All in church practice

The Ten Commandments of Leadership: Leadership Lessons for Church Leaders from my Time as an Army Leader

I have recently transitioned to a new ministry. In so doing, I have taken some time for reflection. After spending about four years in church ministry and eight years in the United States Army, I’d like to share with you some reflections on what I believe to be transferable leadership principles that guided me while serving in the world’s premiere fighting force. I could have made the list twice as long, there are things that are important that have been left out. However, these ten could help you as a leader of God’s people (I hope). Some you will see echo biblical principles, others are simply anecdotal and come purely from my experiences.

9 Lessons Learned in 9 Years of Pastoral Ministry

As I’ve concluded nine years in pastoral ministry and transitioned to a new season of ministry at the Berkshire Institute for Christian Studies I’ve taken some time to reflect on my experience as a shepherd of God’s flock – the ups, the downs, and the lessons I’ve learned along the way. I’m not at all claiming to have enlightened reflections, superior wisdom, or the keys to ministry success – and it didn’t take me nine years to figure that out. Nevertheless, by God’s grace and mostly through error, I have learned a lot. So I humbly offer these reflections as an expression of my gratitude for God’s sustaining grace and for the seemingly limitless patience of my Faith Church family. 

"Establishing Believers, Leaders, and Churches"- Resources for the 2018 Eastern Regional Annual Convention

Leading up to the 2018 Eastern Regional Annual Convention, Advent Christian Voices will be featuring a series of articles highlighting the central topic for this year’s convention, which invites us to consider what means to establish believers, leaders, and churches. This feature has been submitted by the Eastern Regional office and is intended to encourage conversation heading into the convention. The following is a set of helpful resources from BILD meant to inform and give context to the Region’s discourse at the convention. Articles from Advent Christian authors on pertinent topics will be forthcoming.

The Cost of Planting...

Can you think of a good reason NOT to plant a church?   There are a plethora of good answers:  a declining community, a bad location, no church planter or core group and no vision for reaching the lost.  I am sure you could add finances to the list. While the cost of planting a church can be significant, it largely depends on the context in which one is planting. In 2002, we planted Northside Community Church in Knightdale, North Carolina, a suburban community just outside of Raleigh.

Advent Christians Must Plant Churches- Here's What We're Doing About It

As we look at the figures on churches in America across denominational lines, we see most groups are losing ground.  We are currently averaging more than three churches per year closing in the Advent Christian denomination. However, numbers are not the most important thing to consider. The real heart of ministry is sharing the message of Jesus Christ with those who desperately need to hear it.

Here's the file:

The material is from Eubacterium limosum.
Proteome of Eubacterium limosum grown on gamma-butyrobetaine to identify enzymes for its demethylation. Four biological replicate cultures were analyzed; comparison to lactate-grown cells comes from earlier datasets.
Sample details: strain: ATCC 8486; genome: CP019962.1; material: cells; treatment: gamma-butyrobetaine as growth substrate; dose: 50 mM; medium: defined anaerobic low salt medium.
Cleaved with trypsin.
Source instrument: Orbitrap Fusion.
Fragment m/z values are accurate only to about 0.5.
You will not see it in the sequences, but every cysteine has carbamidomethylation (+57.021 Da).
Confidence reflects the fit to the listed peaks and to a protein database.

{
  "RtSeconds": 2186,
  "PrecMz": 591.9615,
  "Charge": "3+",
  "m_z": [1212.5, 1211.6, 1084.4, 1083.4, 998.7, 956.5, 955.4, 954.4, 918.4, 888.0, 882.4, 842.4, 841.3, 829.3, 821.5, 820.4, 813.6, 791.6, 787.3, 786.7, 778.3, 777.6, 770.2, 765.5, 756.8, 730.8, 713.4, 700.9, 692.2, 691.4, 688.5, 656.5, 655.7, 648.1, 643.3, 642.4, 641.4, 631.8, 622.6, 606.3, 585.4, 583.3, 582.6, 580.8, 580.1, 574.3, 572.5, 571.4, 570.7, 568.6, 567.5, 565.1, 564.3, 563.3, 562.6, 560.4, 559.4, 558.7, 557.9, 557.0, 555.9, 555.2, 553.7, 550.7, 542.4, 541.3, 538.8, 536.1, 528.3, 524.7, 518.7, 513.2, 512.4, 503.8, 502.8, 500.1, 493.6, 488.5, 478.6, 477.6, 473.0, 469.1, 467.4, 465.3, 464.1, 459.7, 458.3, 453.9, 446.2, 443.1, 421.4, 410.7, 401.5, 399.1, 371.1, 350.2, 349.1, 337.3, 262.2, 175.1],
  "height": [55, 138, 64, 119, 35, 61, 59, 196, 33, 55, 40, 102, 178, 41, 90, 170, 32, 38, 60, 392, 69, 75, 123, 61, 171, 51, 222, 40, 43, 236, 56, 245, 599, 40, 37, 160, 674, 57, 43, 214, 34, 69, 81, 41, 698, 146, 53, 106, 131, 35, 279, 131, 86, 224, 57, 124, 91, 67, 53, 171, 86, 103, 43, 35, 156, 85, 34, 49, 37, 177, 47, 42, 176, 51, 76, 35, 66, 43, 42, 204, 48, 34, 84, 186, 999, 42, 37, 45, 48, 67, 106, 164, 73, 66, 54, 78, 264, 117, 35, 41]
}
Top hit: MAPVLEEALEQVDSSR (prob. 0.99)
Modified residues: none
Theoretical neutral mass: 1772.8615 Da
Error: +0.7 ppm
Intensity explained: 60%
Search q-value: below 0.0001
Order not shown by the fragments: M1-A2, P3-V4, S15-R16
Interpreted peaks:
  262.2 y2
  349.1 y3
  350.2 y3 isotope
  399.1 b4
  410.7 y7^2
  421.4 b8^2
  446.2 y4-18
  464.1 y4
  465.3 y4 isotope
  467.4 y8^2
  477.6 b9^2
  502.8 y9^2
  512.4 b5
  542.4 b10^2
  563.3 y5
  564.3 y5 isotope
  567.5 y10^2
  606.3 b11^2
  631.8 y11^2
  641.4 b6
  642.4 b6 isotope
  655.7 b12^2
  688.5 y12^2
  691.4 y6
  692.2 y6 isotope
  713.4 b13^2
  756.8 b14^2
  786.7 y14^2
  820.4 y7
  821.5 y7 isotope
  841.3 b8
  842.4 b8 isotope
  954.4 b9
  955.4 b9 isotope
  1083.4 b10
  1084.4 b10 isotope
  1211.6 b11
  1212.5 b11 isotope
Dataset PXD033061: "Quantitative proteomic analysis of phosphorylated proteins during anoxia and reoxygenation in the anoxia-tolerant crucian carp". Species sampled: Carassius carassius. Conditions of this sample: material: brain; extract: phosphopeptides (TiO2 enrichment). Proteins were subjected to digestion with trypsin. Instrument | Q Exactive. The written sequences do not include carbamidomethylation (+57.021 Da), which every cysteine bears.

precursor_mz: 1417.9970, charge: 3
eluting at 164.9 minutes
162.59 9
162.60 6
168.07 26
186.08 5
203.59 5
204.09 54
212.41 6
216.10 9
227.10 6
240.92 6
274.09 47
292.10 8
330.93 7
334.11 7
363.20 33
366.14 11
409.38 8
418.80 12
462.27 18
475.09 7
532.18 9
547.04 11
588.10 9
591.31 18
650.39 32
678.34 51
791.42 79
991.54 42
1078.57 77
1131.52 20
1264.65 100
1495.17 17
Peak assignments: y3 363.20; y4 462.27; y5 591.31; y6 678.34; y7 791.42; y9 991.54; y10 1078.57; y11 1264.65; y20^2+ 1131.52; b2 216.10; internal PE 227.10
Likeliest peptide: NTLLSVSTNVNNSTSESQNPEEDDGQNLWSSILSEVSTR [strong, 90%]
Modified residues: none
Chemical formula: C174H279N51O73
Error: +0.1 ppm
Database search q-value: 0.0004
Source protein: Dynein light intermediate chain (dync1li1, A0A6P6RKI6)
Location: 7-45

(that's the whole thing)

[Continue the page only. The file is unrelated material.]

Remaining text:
The Fragmentation of the Christian Worldview (4/4)

As we come to the end with this last post we have covered the problem of fragmentation by…well, fragmenting the problem into four parts and offering suggestions for how to put humpty dumpty together again in each section (see previous posts Part 1, Part 2, Part 3, and the end of the article for a link to the full pdf).  This final contribution will not rehash or summarize the previous posts, but will instead add a more practical tool to tie the major concepts together. 

The Fragmentation of Christian Perspective- with special attention given to the Book of Acts (3/4)

“In essentials unity, in non-essentials liberty, in all things charity,”[1] but what are the essentials?  While both R.C. Sproul and John MacArthur can share a pulpit to give their differing positions on baptism (infant vs. believers baptism respectively), and speak at the same  conferences, the fact remains that if R.C. Sproul were faithfully attending MacArthur’s church he still would not meet the requirements for membership and therefore could not join.  While the general concept of baptism is necessary in order to be unified with the essentials o

Leadership Development: Where We’ve Been, Where We Must Go


1987. This was the year campus operations ceased at Berkshire Christian College. At that time, Berkshire was the primary means through which pastors were trained and developed within the Advent Christian Church. It had been more than a decade since pastoral studies programs had ceased at the Advent Christian Church’s other college, Aurora College, so with Berkshire’s closure, the Advent Christian Church was left without a clear avenue through which pastors and key denominational leaders could emerge.

Hold on Tom and Corey...I want to go on vacation!

Corey McLaughlin and Tom Loghry have levied some heavy charges over the last couple of weeks. They have indicated that it is our responsibility  as Advent Christians to hasten the Second Coming of Christ. I want these good and well meaning servants of Christ to know this…I’m not ready for that.  I certainly want Christ to return, but can’t he wait until I’ve gone on vacation first?

Advent Christians in the 21st Century Part 2 - Living Forward

The passionate, zealous, spirit of the Second Advent movement is still sought today by many in the Advent Christian denomination who pant with drought stricken desperation for the same radical demonstrations of faith as our early brethren.  David Platt’s challenging call in Radical: Taking Back Your Faith From The American Dream, and John Piper’s Don’t Waste Your Life capture the essence of this spirit many seek while avoiding the pitfalls of fanaticism and abuse.